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How do you define a "good job"?

Discussion in 'Off Topic [BG]' started by MJ5150, Mar 12, 2009.


  1. MJ5150

    MJ5150 Moderator Staff Member Supporting Member

    Apr 12, 2001
    Olympia, WA
    I got to thinking about this the other day as I watched several people telling a friend of mine "good job" on a public reading he had just finished. I thought it was terrible, but maybe I was being a snob about it. I have been speaking and reading publicly for over 25 years, so I consider public speaking something I am very good at.

    So I thought to myself.....well, he did do a "good job" according to his usual standards, but not a "good job" according to mine.

    When you decide to tell someone "good job", what do you base "good" on? How good you would have done, or how good they did compared to what you know they can do? I suppose each situation would be different too. I certainly would not hold a child to my same standards of "good" in many things, like public speaking for example.

    -Mike
     
  2. bluewine

    bluewine Banned

    Sep 4, 2008
    WI
    Well for perfoming art or commercial artist. I play Rock music which is a commercial art, it's anything that turns me on.

    If I'm turned on by something someone creates, executes and delivers then it's a "Good Job". It all relative I guess.

    blue
     
  3. NJL

    NJL

    Apr 12, 2002
    San Antonio
    i don't tell anyone they did a good job unless I believe it's a good job. period.

    mike, quit being a baby, man up and just kick him in his nads and tell him how horrible he is.

    :D
     
  4. As you stated, it depends on the situation. In the situation you described, I think it fitting to tell the individual "good job" based on their standards (as you are obviously more proficient, it wouldn't make sense to hold him to your standards). I've told people good job based on the effort (as opposed to the results) in an effort to keep from discouraging them.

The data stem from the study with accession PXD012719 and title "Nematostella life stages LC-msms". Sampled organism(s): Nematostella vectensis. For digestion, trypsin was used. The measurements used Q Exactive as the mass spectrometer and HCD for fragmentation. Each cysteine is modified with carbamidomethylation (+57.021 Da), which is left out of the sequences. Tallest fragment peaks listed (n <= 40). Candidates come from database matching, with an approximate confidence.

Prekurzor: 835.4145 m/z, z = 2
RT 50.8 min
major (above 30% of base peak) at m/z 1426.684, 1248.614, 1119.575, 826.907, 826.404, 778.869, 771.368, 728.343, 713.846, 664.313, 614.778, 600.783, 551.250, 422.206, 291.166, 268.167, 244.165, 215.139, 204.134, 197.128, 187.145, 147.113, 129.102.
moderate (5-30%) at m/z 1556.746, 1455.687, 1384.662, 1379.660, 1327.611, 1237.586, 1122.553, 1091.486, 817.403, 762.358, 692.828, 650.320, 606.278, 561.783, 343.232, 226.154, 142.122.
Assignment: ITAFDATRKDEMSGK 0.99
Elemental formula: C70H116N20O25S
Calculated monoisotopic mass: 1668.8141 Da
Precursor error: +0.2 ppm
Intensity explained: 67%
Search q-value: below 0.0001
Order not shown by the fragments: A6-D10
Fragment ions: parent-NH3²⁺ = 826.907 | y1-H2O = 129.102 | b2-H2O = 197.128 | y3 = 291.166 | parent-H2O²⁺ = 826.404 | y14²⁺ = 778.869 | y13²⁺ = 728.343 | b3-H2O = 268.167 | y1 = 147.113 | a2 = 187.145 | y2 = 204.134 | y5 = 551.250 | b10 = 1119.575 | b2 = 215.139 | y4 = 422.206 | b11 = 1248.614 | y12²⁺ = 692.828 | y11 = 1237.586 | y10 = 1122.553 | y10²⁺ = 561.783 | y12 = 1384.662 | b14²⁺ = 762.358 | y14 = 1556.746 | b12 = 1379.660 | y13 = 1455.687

...and of course there are times when I tell someone "good job" and we both know I mean the exact opposite.

    Mike
     
  5. kesslari

    kesslari Groovin' with the Big Dogs Staff Member Gold Supporting Member

    Dec 21, 2007
    Santa Cruz Mtns, California
    Lark in the Morning Instructional Videos; Audix Microphones
    My favorite scene in the movie....

     
  6. klokker

    klokker

    Jan 7, 2009
    Steele City, NE
    A White guy walking through an Indian Reservation one day saw an old man sitting on his porch with his dog.

    The White guy walks up to the old Indian and says, "Hey, what kind of a dog is that?"

    The Old Indian said, "Its a good dog".

    Western thought is messed up man. You can't define goodness.
     
  7. popinfresh

    popinfresh

    Dec 23, 2004
    Melbourne, Aus
    Umm, working 3-6 hours a day, two days on, two days off with free accommodation and spending the rest of the time at the beach. $200 cash every week for spending. Best job i've ever had in my life.
     
  8. day at work (get layed off Monday), the job I have.

    Peviousely, my def. of a good job wold be one that pays the bills, is kinda fun, and allows for personnal pride in work.

    Best of Luck,
    Wesley R
     
  9. PSPookie

    PSPookie

    Aug 13, 2006
    Lubbock, TX
    My cat's breath smells like catfood.
     
  10. L-A

    L-A

    Jul 17, 2008
    Eh?



    Good job.
     
  11. Vorago

    Vorago (((o)))

    Jul 17, 2003
    Antwerp, Belgium
    :)
     
  12. sarcastro83

    sarcastro83

    Jul 27, 2007
    Toronto, ON
    something that affords me to live comfortably, and doesn't drive me nuts.
     
  13. PSPookie

    PSPookie

    Aug 13, 2006
    Lubbock, TX
    Dude, I think this is exactly what the OP was getting at.
     
  14. obviously a lot of people didn't read the original post :)